John says, “2 And I saw a mighty angel proclaiming with a loud voice, “Who is worthy to open the scroll and break its seals?” 3 And no one in heaven or on earth or under the earth was able to open the scroll or to look into it, 4 and I began to weep loudly because no one was found worthy to open the scroll or to look into it. 5 And one of the elders said to me, “Weep no more; behold, the Lion of the tribe of Judah, the Root of David, has conquered, so that he can open the scroll and its seven seals.”
At these words, all heaven breaks forth in praise to the Lamb:
“11 Then I looked, and I heard around the throne and the living creatures and the elders the voice of many angels, numbering myriads of myriads and thousands of thousands, 12 saying with a loud voice,
“Worthy is the Lamb who was slain,
to receive power and wealth and wisdom and might
and honor and glory and blessing!”
13 And I heard every creature in heaven and on earth and under the earth and in the sea, and all that is in them, saying,
“To him who sits on the throne and to the Lamb
be blessing and honor and glory and might forever and ever!”
Songwriter Andrew Peterson captures this heavenly scene in his song “Is He Worthy?” in a way that is absolutely powerful. Here are some of the lyrics:
Do you feel the world is broken? (We do)
Do you feel the shadows deepen? (We do)
But do you know that all the dark won’t stop the light from getting through? (We do)
Do you wish that you could see it all made new? (We do)
Is all creation groaning? (It is)
Is a new creation coming? (It is)
Is the glory of the Lord to be the light within our midst? (It is)
Is it good that we remind ourselves of this? (It is)
Is anyone worthy? Is anyone whole?
Is anyone able to break the seal and open the scroll?
The Lion of Judah who conquered the grave
He is David’s root and the Lamb who died to ransom the slave
Is He worthy? Is He worthy?
Of all blessing and honor and glory
Is He worthy of this?
One of the amazing truths we’re brought back to on Easter Morning is that Scriptures aren’t about us – they are glorious and wonderfully about the Lamb who was slain. My invitation here this morning in simply this – that you would enter in, either for the first time or once again, as the Good News breaks forth upon us. And, I pray, that entering in, you might become part of the chorus singing forever, “He is worthy!”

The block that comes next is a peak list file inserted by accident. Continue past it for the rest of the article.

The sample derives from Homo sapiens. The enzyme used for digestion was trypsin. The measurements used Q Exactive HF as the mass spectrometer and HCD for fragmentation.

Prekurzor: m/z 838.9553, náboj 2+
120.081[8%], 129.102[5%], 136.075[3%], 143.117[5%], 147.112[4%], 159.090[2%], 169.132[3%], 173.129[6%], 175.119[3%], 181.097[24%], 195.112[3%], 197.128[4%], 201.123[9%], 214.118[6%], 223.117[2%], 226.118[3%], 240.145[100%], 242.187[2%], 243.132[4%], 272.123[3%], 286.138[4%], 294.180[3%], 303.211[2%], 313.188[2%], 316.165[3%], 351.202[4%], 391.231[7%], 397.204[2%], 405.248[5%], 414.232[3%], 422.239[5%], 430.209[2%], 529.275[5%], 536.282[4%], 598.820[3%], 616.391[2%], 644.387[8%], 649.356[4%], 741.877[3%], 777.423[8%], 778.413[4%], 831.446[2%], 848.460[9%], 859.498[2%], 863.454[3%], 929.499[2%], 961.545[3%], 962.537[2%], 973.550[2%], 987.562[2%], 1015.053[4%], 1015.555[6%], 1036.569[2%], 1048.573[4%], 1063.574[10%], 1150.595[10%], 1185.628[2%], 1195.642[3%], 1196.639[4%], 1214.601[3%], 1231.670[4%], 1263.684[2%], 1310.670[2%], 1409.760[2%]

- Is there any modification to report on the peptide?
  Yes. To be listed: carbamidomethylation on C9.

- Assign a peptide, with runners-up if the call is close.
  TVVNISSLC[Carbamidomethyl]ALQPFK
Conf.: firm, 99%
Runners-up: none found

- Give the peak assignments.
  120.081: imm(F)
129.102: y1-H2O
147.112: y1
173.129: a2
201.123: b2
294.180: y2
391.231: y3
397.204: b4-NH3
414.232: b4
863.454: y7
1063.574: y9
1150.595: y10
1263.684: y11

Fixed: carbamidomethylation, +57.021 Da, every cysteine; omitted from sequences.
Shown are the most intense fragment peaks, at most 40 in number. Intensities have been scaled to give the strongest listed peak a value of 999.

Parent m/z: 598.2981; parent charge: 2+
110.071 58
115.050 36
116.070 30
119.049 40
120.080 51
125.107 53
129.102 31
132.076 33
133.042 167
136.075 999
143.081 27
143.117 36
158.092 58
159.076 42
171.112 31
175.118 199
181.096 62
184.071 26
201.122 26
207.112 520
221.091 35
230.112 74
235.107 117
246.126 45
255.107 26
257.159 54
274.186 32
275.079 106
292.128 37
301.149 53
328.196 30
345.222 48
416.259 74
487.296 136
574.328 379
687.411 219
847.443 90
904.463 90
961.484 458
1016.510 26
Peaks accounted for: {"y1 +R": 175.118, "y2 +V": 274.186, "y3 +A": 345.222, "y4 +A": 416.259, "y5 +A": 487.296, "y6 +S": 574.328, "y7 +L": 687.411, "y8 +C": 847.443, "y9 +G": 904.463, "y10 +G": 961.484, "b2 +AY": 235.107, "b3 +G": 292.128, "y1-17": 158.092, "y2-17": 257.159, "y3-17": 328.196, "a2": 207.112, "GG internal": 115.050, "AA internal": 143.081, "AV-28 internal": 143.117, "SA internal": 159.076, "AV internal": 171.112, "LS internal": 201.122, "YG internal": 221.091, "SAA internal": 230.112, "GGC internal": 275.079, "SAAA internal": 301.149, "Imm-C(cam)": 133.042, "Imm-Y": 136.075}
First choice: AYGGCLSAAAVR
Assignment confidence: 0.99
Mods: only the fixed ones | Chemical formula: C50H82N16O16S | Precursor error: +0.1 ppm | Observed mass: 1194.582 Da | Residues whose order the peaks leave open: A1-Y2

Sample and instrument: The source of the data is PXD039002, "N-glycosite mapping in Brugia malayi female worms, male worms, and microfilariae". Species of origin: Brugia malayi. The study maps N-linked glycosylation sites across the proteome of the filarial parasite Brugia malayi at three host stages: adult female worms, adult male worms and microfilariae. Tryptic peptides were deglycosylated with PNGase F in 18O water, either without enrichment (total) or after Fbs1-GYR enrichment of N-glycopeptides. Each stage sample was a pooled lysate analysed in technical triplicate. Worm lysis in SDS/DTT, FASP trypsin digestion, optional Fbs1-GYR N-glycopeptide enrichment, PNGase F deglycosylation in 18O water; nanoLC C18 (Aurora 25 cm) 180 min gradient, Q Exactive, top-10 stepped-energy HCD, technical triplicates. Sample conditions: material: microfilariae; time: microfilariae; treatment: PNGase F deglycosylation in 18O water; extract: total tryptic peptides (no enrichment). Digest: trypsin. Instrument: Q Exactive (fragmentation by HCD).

Four of Seven Stanzas
I can do no better than to end with a few lines from John Updike’s Seven Stanzas at Easter:
Make no mistake: if he rose at all
It was as His body;
If the cell’s dissolution did not reverse, the molecule reknit,
The amino acids rekindle,
The Church will fall.
It was not as the flowers,
Each soft spring recurrent;
It was not as His Spirit in the mouths and fuddled eyes of the
It was as His flesh; ours.
The same hinged thumbs and toes
The same valved heart
That-pierced-died, withered, paused, and then regathered
Out of enduring Might
New strength to enclose.
Let us not mock God with metaphor,
Analogy, sidestepping, transcendence,
Making of the event a parable, a sign painted in the faded
Credulity of earlier ages:
Let us walk through the door.
O God, who for our redemption gave your only begotten Son to die upon the cross, and by his glorious resurrection delivered us from the power of death and the devil: Grant us the grace to die daily to sin, that we may live with him in the joy of his resurrection, through the same, Jesus Christ our Lord; who lives and reigns with you and the Holy Spirit now and forever. Amen.